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Biophysical Society to host discussions on the teaching of evolution and on the energy crisis

The Biophysical Society is pleased to announce that it will host two public affairs sessions during its Joint Meeting with the International Biophysics Congress in Long Beach, California, February 2-6, 2008. The special sessions complement the scientific talks and poster sessions that take place during the five day event and will give scientists the opportunity to discuss current policy issues facing our nation. The first session will focus on the energy crisis and the role of basic research in addressing that crisis. The second session will focus on the role of professional scientists in the debate over teaching evolution and Intelligent Design in K-12 science classrooms.

Biophysics and the Energy Crisis: What We are Doing, What We Can Do, and How
Sunday, February 3, 2:30-4:00 pm, Long Beach Convention Center

As the supply of global oil decreases, the concern and fear amongst oil-dependent nations continues to mount. In December, Congress passed the Energy Independence and Security Act of 2007. To reduce the United States dependence on oil, the law sets a national fuel economy standard of 35 miles per gallon by 2020, and sets a mandatory renewable fuel standard for 2022. Basic research related to alternative fuel sources is an integral part of reaching that goal. In this session, speakers will provide an overview of current U.S. policys regarding energy will be provided. In addition, the role that biophysics research maintains in the quest for cost-effective alternative fuel supplies (from fuel cell-hydrogen technology to biodiesel) will be discussed. Speakers include James Allen, a professor of Chemistry and Biochemistry at Arizona State University, Elias Greenbaum a Fellow at the Oakridge National Lab, and Nathan S. Lewis, a professor of Chemistry at the California Institute of Technology.

The Teaching of Evolution: Weighing in as a Professional Scientist
Tuesday, February 5, 1-3pm, Long Beach Convention Center

The study of evolution is a paragon of how the scientific process works: formulating a testable question, planning and carrying out an experiment, and interpreting results to provide evidence. From small changes in gene frequency to the emergence of different species from a common ancestor over many generations, the theory of evolution is the basis for the diversity of life.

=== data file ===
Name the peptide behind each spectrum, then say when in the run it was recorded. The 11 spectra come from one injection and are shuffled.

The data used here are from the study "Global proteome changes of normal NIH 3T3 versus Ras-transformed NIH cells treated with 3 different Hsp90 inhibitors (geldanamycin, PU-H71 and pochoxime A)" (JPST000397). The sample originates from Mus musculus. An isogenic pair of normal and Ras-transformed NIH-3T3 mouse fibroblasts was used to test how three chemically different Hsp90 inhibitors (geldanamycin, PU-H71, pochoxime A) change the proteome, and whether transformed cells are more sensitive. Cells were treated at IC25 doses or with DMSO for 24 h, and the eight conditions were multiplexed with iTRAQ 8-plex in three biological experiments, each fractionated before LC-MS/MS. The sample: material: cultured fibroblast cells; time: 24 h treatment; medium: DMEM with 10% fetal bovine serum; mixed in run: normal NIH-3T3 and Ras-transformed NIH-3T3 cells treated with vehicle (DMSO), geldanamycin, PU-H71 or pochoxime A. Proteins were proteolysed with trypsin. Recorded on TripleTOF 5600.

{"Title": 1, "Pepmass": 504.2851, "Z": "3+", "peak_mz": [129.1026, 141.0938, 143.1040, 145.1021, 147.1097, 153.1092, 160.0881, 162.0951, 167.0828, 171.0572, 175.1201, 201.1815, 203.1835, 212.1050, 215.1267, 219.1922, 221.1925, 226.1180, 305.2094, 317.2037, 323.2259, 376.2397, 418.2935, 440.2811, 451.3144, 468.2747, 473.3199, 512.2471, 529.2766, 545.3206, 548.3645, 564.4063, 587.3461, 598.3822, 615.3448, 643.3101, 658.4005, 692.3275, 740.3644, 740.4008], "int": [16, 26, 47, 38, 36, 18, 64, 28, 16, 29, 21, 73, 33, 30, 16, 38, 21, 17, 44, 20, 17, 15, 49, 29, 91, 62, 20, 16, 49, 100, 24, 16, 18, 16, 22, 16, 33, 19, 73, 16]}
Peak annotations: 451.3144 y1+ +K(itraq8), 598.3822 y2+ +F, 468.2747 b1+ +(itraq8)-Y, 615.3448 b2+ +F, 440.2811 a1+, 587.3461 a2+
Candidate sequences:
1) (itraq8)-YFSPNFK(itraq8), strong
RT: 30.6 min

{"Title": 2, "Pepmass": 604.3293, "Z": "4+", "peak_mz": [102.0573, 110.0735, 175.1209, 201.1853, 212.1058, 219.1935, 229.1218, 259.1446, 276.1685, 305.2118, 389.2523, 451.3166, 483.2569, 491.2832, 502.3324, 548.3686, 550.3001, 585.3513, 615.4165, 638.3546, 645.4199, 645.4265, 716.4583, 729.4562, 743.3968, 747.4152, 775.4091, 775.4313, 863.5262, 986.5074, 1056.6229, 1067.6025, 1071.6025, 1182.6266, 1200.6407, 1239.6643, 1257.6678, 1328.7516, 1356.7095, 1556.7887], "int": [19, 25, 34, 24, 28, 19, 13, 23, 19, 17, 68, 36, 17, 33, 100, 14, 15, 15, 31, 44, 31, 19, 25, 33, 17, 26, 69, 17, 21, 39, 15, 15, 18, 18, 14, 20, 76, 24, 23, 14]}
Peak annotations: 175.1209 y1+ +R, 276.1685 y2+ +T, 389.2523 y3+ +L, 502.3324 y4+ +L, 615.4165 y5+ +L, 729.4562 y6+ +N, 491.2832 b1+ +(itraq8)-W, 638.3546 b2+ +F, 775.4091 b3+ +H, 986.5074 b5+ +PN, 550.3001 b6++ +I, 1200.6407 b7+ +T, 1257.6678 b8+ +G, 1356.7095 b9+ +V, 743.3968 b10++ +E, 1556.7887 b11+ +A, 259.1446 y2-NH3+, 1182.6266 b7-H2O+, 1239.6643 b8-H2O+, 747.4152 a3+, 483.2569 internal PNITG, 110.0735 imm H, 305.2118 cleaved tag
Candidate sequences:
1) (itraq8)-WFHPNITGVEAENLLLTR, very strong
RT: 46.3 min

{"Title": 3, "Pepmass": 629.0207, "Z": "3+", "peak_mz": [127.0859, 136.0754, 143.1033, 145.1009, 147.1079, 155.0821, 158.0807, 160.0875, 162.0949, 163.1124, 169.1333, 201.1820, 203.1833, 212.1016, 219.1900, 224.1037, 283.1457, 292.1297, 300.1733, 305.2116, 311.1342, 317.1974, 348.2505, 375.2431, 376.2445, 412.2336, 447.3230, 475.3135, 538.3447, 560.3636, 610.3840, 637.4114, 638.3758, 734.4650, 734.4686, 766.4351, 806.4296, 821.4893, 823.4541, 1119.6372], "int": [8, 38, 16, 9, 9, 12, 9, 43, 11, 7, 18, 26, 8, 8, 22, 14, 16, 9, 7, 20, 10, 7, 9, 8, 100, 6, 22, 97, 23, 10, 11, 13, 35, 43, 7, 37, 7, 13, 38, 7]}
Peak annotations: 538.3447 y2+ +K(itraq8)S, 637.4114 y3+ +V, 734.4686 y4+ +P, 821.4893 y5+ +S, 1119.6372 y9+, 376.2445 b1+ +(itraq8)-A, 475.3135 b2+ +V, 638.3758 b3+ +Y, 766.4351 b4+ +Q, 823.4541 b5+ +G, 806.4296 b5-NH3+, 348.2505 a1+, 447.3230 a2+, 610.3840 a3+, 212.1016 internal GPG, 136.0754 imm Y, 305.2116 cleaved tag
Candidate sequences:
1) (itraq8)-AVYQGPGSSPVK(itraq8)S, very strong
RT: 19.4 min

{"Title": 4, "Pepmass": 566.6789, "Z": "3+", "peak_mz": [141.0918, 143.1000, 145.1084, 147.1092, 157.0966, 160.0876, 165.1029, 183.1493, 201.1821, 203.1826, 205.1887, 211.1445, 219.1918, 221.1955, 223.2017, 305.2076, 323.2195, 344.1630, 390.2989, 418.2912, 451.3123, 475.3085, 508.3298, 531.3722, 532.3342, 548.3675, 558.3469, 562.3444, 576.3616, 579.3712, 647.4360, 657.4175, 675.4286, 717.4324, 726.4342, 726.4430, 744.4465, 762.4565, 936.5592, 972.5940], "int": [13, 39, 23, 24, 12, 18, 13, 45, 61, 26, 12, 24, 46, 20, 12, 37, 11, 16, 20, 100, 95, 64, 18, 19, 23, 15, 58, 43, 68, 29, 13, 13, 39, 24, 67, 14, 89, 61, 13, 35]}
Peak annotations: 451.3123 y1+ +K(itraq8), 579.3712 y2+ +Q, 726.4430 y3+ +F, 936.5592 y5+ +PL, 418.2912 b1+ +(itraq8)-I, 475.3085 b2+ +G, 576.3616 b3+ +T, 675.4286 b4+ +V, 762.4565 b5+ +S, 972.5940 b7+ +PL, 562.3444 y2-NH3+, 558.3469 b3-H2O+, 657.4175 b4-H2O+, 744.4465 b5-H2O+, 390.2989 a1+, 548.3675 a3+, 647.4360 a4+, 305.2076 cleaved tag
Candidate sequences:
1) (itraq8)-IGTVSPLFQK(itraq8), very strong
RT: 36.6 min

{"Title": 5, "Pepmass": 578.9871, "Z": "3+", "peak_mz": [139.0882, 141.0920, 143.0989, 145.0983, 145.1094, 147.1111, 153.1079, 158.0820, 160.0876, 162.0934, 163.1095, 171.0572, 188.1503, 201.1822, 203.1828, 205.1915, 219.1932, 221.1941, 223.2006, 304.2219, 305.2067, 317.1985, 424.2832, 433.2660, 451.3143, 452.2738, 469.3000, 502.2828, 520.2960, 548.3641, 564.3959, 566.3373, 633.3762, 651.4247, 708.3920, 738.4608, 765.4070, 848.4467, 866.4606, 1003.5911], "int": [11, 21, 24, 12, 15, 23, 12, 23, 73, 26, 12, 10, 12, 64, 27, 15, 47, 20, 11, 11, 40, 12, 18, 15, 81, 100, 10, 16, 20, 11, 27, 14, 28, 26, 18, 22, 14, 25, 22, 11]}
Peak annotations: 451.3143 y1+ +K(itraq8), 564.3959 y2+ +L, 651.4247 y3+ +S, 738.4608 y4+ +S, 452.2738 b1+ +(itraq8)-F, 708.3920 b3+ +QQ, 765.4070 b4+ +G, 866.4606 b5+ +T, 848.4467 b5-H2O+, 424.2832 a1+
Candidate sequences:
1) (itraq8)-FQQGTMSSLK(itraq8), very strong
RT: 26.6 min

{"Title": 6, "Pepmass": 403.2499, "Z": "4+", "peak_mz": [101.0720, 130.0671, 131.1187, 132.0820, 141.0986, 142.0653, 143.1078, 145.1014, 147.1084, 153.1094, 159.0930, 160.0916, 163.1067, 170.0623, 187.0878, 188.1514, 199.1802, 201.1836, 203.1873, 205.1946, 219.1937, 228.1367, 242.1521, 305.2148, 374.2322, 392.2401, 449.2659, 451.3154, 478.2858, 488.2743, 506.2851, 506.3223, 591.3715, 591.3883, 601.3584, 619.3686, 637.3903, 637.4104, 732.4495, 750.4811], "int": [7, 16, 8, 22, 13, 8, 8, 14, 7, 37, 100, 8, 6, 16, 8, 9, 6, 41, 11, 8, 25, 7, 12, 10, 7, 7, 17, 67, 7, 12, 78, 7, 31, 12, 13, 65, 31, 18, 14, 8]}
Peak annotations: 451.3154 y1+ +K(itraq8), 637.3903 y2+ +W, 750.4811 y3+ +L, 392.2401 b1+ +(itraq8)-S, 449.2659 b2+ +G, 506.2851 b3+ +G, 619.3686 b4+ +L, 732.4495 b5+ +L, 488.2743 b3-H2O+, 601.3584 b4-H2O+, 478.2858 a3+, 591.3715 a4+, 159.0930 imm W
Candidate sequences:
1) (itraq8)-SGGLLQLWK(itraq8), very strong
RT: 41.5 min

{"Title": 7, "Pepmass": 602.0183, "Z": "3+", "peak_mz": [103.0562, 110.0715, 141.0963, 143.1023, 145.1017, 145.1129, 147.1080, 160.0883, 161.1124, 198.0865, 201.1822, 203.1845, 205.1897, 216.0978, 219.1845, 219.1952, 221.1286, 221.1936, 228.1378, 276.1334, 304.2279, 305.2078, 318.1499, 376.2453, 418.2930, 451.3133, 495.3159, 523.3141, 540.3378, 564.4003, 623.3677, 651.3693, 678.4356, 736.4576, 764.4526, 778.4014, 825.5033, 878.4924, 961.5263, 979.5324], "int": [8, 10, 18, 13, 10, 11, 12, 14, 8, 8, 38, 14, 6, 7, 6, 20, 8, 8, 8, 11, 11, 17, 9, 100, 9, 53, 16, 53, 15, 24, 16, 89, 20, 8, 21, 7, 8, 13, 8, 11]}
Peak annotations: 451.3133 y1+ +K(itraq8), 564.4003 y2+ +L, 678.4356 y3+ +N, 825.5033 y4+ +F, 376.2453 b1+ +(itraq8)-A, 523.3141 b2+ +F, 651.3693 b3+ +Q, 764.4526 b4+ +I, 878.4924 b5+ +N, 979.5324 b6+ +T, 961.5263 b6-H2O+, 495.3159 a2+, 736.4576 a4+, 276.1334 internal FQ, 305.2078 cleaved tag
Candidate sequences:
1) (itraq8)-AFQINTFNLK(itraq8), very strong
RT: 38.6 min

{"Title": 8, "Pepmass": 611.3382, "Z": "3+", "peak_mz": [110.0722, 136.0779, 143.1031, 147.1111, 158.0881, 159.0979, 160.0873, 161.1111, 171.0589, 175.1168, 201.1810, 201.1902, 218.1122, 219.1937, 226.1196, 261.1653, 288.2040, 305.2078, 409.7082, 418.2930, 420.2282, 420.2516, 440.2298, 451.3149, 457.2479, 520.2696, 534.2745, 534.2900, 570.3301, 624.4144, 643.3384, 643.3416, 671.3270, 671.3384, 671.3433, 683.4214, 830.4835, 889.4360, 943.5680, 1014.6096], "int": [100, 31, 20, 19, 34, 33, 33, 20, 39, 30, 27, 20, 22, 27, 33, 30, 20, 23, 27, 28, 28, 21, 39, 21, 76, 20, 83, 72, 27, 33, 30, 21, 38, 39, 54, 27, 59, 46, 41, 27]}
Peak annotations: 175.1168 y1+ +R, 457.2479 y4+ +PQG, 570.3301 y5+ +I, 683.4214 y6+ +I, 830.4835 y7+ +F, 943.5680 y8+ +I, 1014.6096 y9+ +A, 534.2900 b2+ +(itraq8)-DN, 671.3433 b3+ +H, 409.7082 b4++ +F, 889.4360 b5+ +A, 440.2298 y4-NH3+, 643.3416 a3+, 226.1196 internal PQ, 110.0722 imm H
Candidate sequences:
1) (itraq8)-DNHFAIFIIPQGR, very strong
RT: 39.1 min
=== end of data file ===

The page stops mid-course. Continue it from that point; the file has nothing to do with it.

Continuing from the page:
A theory which has been tested and confirmed thousands of times for over 150 years, the basic concepts and processes of evolution are no longer questioned by scientists. Yet, the teaching of evolution remains controversial in the general public. How can scientists engage in a debate with those who view evolution with suspicion and disbelief" Following last years successful session that provided an overview on the current state and local level fights over the teaching of evolution in K-12 science classrooms, this years event will examine ways individual scientists can weigh in on the debate. Speakers include Eugenie Scott, the Executive Director of the National Center for Science Education, Francisco J. Ayala, a professor at UC-Irvine and Chairman of the Steering Committee on Science and Creationism at the National Academy of Science, and Michael Paul Myers, an Assistant Professor of Biochemistry, Chemistry and Biochemistry and Chemistry Department Advisor at California State University, Long Beach.


Contact: Ellen R. Weiss
Biophysical Society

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